The tea route in Russia received 'bricks' of compressed tea from camel caravans at Kyakhta - which came via Mongolia from the Great Wall of China gate at Kalgan and beyond.

The cargo was then moved across Lake Baikal and  through towns and cities including Irkutsk, Yenisysk, Tomsk, Kainsk, Tara, Tobolsk, Tyumen, Yekaterinburg, Kungar, Perm and Kazan to Moscow and points west.

The coming of the Trans-Siberian railway ended the tea caravans, yet more than a century later, interest is now rekindled in the Great Tea Road. 

Many towns on this historic road have buildings and museum collections relating to this earlier era.

There is now a yearning to honour this trading history and the achievements of previous generations.  

In 2010, as a mark of this respect for the past, the first symbolic tea caravan in 100 or so years arrived in Kyakhta.

Great Tea Road

2010 Great Tea Road Caravan's map. Picture: tearoad.ru


This month sees  300 tourists from China on a train following the Great Tea Road, for the first time. 

A mammoth motor rally in July is also being  used to publicise the Great Tea Road.

Starting in St Petersburg on 30 June, it passed through several dozen towns and cities with 'tea traces' including Nizhny Novgorod, Kazan, Perm, Kungur, Tyumen, Tobolsk, Omsk, Novosibirsk, Kemerovo, Krasnoyarsk, Irkutsk.

By 19 July, it reached Ulan Ude before it proceeds to Chita, Svobodny, Khabarovsk, Ussuriisk, finally finishing in Vladivostok having completed around 12,000 kilometres. 

Great Tea Road

A girl, dressed in national Buryatian colours, welcomes Great Tea Road rally in Ulan-Ude. Picture:arzarubin.ya.ru


'Our goal is popularise the Great Tea Road tourism project and to study the tourism potential of Russian regions located along the rally's route,' said the project's leader Ernst Kim.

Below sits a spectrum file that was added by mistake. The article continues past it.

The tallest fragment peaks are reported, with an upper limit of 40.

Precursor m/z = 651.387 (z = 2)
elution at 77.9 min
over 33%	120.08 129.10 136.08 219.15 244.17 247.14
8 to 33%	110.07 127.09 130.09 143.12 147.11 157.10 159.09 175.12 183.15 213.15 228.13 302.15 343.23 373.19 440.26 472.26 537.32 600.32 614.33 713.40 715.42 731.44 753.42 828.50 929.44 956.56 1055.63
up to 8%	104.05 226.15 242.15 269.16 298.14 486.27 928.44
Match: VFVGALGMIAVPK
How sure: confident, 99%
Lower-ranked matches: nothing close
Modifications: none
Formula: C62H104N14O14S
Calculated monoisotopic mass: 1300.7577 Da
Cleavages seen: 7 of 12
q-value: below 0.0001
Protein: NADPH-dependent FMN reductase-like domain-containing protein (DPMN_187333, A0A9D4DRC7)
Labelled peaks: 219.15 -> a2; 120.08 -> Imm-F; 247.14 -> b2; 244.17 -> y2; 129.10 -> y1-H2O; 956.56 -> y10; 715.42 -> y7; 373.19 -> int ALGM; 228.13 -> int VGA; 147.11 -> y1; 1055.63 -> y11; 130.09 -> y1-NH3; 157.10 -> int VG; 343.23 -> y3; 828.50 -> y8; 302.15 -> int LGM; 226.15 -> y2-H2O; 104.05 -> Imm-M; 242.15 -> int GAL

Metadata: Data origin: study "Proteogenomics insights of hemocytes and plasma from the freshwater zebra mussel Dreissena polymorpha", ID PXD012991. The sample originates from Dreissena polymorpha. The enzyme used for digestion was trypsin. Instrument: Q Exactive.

The rally is organised by the Russian Tourism Agency, the Russian Geographical Society, and Moscow's Association of Entrepreneurs.

There are also hopes of support for the tea initiative from the Shanghai Cooperation Organization (SCO) and the United Nations World Tourism Organisation. 

'In particular, the UNWTO will help Buryatia present tourism projects, including the trans-border Great Tea Road, at major international exhibitions,' said Alla Peresolova, of the World Tourism Organisation.

Backing the plan is the Siberian Accord economic co-operation association, known by its Russian acronym MASS. Its deputy chairman Sergei Tikhomirov said recently that the Great Tea Road concept as a tourist project is winning key public and private sector support. 

'This idea is being promoted by the Siberian Accord association which has been closely following the development of the Great Tea Road for fifteen years now,' he said.

'Now that it has been recognised by the authorities of the regions of the Russian Federation, the People's Republic of China (PRC) and Mongolia and by businesses, it has become quite a feasible task to add substance to this tourist brand and give it an important international status.'

Russian support has also come from the Federation Council upper house of the Russian parliament, the Federal Tourism Agency, the Association of the Tour Operators of Russia, the Russian Union of the Travel Industry.

Comments (1)

What was the level of reciprocal trade along the tea route and what was the nature of the goods?
dropboxx400@gmail.com, Edmonton, Canada
02/05/2016 02:46